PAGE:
Ages before Americans produced the U.S. Constitution, Christ's imperative made it right (according to God) to preach the Christian religion. Christians did so as individuals. But they also did so as communities. Hence the fact that constitutions adopted by the various states before the U.S. Constitution, including that of Massachusetts, referred to God's authority. More to the point, they implemented the Christian understanding that God's authority, by his endowment of right, substantiates the meaning of justice (i.e., determines its content). Most states referred to this fact in their constitutions, flags, and other tokens of sovereign authority. Their power to do so was a matter of unalienable right, endowed by God. It was therefore among the powers not delegated to the United States (Congress shall make no law, etc.) and therefore "reserved to the states, respectively, or to the people."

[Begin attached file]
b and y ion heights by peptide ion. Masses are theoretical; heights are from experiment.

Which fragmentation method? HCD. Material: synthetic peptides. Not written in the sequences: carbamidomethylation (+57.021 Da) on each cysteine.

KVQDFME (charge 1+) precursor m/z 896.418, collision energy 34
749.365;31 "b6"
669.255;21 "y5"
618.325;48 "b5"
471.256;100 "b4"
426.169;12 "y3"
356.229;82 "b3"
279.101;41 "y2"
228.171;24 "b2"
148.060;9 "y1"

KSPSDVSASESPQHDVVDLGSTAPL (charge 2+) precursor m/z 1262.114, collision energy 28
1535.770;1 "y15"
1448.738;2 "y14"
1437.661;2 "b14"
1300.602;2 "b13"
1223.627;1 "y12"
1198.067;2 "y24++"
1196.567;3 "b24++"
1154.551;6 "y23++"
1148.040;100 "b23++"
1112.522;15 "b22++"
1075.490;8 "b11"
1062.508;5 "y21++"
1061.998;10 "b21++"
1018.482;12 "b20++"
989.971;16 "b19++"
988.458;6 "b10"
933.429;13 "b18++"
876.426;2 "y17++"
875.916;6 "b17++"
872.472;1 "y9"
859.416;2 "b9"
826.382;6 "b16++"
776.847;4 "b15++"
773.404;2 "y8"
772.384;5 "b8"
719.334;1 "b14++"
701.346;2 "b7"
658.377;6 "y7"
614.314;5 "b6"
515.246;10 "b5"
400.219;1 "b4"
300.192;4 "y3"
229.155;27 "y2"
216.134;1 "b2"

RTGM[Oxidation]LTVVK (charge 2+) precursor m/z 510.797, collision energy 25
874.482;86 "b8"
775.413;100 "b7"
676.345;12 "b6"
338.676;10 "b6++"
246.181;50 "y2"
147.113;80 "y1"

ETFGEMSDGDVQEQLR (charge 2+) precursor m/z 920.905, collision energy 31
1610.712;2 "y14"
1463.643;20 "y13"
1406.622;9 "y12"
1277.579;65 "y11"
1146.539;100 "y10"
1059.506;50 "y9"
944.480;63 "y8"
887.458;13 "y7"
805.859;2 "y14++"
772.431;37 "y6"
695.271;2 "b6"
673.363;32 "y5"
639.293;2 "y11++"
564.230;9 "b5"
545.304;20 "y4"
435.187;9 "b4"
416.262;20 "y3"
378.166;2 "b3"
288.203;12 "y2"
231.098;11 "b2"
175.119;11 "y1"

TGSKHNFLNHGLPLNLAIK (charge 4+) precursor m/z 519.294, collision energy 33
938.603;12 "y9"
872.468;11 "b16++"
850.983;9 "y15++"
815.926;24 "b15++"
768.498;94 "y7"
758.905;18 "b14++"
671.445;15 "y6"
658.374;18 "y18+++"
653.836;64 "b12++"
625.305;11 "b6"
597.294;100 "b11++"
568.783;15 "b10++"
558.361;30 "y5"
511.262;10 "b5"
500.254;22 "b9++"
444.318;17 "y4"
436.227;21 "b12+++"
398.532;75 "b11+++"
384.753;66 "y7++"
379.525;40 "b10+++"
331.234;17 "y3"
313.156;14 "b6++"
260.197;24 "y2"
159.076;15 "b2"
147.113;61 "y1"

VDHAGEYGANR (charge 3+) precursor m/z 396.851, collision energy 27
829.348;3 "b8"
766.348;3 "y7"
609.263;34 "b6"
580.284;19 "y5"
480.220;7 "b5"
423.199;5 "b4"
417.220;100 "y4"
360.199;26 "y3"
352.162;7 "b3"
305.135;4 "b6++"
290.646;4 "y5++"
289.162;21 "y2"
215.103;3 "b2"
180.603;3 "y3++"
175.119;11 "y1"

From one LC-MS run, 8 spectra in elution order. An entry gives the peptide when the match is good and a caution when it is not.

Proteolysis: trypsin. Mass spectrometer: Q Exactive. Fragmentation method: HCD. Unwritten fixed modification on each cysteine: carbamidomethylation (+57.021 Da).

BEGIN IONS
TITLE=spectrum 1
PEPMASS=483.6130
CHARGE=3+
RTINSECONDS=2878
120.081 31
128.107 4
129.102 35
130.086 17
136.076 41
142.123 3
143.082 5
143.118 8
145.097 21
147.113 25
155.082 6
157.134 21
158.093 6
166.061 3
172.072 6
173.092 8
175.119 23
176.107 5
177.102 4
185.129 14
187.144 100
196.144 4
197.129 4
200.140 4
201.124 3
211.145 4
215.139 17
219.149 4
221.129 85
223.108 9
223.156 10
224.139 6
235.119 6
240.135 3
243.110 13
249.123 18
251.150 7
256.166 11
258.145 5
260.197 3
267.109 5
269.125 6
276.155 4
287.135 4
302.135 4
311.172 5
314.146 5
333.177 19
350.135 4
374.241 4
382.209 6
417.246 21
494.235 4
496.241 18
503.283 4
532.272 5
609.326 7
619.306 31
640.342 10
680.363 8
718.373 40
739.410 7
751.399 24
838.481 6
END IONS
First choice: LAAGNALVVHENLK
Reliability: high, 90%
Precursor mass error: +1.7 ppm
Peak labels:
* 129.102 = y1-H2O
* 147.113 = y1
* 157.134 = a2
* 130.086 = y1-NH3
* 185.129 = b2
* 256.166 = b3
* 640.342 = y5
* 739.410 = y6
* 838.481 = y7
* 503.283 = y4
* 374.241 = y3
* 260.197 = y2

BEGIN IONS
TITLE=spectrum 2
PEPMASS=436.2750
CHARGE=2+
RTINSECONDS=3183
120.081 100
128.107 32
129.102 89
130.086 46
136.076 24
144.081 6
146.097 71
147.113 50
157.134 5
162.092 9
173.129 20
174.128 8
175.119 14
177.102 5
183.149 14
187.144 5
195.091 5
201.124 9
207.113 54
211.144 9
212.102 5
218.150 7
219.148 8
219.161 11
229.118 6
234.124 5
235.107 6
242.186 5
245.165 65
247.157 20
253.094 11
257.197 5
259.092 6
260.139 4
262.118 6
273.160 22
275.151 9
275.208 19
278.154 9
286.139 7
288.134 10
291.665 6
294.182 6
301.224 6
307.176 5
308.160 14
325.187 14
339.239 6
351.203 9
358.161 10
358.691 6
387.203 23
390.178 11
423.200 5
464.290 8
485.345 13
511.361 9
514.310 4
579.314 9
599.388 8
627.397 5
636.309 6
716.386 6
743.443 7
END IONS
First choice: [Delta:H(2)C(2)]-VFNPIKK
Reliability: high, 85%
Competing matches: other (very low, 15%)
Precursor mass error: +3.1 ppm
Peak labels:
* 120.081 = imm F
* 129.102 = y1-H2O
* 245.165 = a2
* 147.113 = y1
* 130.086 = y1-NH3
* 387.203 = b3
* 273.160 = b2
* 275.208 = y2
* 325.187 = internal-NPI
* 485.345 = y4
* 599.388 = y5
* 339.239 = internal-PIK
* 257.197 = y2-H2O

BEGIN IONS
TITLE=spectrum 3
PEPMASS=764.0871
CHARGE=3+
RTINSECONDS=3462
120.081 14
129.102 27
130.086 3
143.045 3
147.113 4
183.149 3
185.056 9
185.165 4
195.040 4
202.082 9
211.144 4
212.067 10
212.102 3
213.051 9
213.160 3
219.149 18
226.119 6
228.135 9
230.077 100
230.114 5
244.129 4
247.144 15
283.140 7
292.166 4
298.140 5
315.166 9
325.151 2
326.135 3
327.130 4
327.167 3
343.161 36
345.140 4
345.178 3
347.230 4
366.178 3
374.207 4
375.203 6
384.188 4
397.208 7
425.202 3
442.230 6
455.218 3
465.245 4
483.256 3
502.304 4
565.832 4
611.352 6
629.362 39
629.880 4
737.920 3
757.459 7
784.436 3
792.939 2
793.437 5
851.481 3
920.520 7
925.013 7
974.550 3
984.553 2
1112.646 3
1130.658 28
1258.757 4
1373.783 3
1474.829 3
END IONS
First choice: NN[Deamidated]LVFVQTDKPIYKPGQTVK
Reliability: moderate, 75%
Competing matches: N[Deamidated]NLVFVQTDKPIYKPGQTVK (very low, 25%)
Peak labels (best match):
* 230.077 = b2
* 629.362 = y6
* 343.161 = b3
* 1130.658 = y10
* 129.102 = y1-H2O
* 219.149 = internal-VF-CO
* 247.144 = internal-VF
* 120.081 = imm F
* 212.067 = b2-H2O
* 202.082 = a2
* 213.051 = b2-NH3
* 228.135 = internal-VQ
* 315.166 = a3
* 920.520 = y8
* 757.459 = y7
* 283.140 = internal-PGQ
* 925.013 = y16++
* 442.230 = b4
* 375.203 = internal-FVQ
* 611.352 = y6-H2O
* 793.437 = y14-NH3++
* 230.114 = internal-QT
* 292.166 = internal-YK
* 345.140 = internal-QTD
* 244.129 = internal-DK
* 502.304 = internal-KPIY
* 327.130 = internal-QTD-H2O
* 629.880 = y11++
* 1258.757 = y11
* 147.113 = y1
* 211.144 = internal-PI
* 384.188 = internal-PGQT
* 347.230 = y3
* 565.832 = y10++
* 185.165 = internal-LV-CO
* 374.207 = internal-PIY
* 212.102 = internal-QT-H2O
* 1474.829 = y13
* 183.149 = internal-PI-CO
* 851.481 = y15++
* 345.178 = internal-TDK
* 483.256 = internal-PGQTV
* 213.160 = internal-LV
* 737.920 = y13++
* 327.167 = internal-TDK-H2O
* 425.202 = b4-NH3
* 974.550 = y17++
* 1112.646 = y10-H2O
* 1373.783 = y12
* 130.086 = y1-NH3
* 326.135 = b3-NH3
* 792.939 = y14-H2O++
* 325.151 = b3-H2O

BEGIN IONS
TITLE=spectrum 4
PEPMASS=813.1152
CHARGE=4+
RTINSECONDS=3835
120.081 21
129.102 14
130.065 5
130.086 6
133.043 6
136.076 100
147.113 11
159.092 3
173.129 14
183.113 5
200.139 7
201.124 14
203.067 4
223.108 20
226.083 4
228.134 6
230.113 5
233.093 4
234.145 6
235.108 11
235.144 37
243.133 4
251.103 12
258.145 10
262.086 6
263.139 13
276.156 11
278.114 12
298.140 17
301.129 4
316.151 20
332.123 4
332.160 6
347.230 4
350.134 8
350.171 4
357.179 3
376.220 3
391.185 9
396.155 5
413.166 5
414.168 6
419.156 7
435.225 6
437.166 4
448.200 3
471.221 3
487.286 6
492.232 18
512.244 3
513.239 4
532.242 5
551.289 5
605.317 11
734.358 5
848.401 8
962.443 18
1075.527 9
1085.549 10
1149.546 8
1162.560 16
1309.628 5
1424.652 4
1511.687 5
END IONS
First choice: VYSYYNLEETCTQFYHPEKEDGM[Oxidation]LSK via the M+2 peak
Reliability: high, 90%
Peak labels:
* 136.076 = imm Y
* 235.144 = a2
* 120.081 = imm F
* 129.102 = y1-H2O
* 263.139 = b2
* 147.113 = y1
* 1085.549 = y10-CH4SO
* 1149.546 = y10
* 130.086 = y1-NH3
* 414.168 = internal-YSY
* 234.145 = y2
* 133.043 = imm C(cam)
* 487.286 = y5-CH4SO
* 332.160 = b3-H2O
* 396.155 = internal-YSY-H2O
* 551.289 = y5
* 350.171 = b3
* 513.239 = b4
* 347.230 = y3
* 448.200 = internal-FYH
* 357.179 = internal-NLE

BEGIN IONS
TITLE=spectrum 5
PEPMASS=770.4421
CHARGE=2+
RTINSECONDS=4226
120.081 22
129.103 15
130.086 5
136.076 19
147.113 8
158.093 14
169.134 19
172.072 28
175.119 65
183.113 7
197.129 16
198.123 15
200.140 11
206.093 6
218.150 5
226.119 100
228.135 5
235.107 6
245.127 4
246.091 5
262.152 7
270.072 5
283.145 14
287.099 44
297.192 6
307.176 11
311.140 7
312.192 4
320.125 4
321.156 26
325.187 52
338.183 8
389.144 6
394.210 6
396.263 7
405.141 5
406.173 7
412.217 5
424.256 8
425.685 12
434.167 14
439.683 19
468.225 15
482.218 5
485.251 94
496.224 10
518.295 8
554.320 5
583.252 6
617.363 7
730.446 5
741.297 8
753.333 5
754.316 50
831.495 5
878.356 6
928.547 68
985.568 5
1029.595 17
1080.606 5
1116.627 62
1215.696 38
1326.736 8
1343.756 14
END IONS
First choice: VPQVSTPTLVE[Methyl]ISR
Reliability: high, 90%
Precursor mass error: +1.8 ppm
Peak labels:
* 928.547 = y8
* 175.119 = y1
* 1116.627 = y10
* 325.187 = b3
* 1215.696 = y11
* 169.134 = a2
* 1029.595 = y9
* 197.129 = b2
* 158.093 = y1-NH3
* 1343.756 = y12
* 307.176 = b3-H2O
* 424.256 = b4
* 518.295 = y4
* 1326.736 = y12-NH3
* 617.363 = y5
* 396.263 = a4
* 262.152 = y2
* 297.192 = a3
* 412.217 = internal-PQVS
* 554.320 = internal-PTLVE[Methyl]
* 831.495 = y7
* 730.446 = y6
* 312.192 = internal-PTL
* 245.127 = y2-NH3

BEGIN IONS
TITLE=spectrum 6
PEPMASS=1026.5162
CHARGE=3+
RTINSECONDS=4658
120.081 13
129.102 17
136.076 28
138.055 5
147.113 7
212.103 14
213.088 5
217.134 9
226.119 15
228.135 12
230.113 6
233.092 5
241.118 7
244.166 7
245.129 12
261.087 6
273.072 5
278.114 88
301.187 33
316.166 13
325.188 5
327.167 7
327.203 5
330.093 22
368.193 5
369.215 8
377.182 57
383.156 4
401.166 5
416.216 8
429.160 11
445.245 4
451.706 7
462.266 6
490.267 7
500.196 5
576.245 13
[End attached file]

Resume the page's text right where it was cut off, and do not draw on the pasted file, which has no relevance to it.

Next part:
But it was also clear evidence that, before ratification of the U.S. Constitution, Americans possessed the individual right to freely honor God, according to their Christian religious conscience, in speech, writing, and other forms of expression. The Ninth Amendment explicitly forbids any construction of the enumeration of rights in the Constitution that denies or disparages the retained (and therefore antecedent) rights of the people. This immunity from interference that this prohibition entails, first attested in the context of the government of the United States, is then affirmed in respect of the states, by the 14th Amendment.